‘Decent people brought to court like criminals’

Troubled middle Ireland crowded into Courtroom 1 at Limerick’s County Courthouse yesterday.

‘Decent people brought to court like criminals’

It is a setting familiar to Limerick’s most notorious figures, most of whom have passed through on their way to long terms in prison.

Yesterday, decent folk sat nervously in the public gallery, waiting to find out if they would have a roof over their heads for much longer.

The 219 home repossession files were stacked in nine grim pillars in front of chief registrar, Gerry McCaigue.

Each contained the narrative of post-Celtic Tiger legacies.

Lined up against them: Permanent TSB with 57 repossession cases; EBS with 46; AIB 35; Ulster Bank 27; Bank of Ireland 14; KBC 12; and the remainder divided among an assortment of mortgage companies.

As sad story followed sad story, what became clear is that this is not just a financial nightmare, but one which is taking a terrible toll on marriages and parenthood.

One case involved Ger Lonergan from Cappamore, Co Limerick. Mr Longergan, 51, was diagnosed with cancer three months ago and is undergoing chemotherapy treatment. He is receiving disability payments and lives with his wife Noreen.

They have two daughters, aged 22 and 19, who are at college in Limerick and Cork. In 1995, Ger took out a mortgage for IR£33,500 against his old family home to pay off debts. He had reduced the debt to Permanent TSB to €3,600 by 2007. However, due to unemployment he was unable to keep up payments and now finds himself owing €32,000 in arrears and interest payments.

Mr Lonergan said: “Al Capone would be like a saint compared to the people I have to deal with. They now want to repossess my house. I offered them 10% as I can’t pay any more, but they said no.”His case was adjourned to May 8 for a financial statement.

Another case involved a separated couple with a child aged 12. EBS sought repossession of the family home.

Presiding County Registrar Pat Wallace was told that arrears on the property mortgage amounted to €57,000, leaving an overall outstanding balance of €113,873 on the mortgage.

The couple’s solicitor said they were prepared to continue paying €550 a month, but the bank solicitor said they wanted the full €1,200 monthly payments adhered to. Mr Wallace suggested the couple consult with PIP, the property insolvency service.

The solicitor for the couple agreed and the matter was adjourned to May 8.

One mother of five young children broke down in tears as she explained her situation to the county registrar.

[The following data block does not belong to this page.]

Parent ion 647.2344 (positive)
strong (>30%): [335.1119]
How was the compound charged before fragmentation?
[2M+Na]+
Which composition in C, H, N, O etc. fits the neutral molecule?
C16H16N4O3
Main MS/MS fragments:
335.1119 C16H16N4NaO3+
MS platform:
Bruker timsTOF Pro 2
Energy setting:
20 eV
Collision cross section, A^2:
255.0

Springboard Mortgages sought repossession of her home, in a village 15km from the city.

A solicitor for the mortgage company said the overall debt stood at just over €401,000. Arrears now amounted to €72,000 and the last payment made was €50 in January 2012.

The young mother told how her husband had left her and their children six years ago. She cried as she told how her husband does not give her or the children support.

Asked what she proposed to do, she replied: “I will just have to move out. I will have to rent if I can find a place.”

Mr Wallace said he would give her an opportunity to get her affairs in order and adjourned the application for repossession until May 8.

Another case on the long list involved a couple who have also separated.

Their home, valued at €160,000, was now up for sale.

Their €146,000 mortgage was €36,000 in arrears. The case was adjourned to July 3, to allow the sale to proceed.

The tale of woe continued, with the next defendant informing the court she wished to hand back the keys of her house, and agreed to a voluntary surrender.

One of the biggest debts involved arrears of more than €500,000. Mr Wallace was told the husband had left the country and now lives in Qatar, leaving behind his wife and young child.

She is now trying to hold on to the house and divorce proceedings have started. The last monthly mortgage payment of just over €2,100 was paid three years ago.

On the application of the woman’s solicitor, the case was put back to May 8.

Solicitor Ger O’Neill represented one couple, a public servant and his wife.

The mother of teenage children suffered a nervous breakdown recently.

Standing in the court hallway, Mr O’Neill told me: “They have agreed to pay two-thirds of the full mortgage, but the bank want the full monthly payments.

“These are decent people being brought here to court like criminals. Due to the woman’s illness, I asked the bank to stop writing and phoning them directly and to communicate through me. But this was not done.

“The lending institutions seem to be acting in a soulless manner and people are just numbers on a file. My clients are a fine couple with children in secondary school trying to do their best and meet their commitments. And this is where they find themselves.”

Fianna Fáil politicians Willie O’Dea and Niall Collins sat through the proceedings.

Mr Collins said: “The banks are very robust and trying to break down people who have outstanding mortgages. It seems the banks want to engineer repossessions, rather than hammer out deals, because with repossession they can recover the full amount rather than take some loss and negotiate a write-down.

“The Government needs to remove the bank veto regarding the negotiating process. At present if the bank does not agree, there is no negotiation. The Government needs to establish on a statutory basis, an independent debt settlement office.”

After the proceedings, court caretaker Ollie McCarthy had to get a trolley to return all but two of the 219 files to the clerks’ offices.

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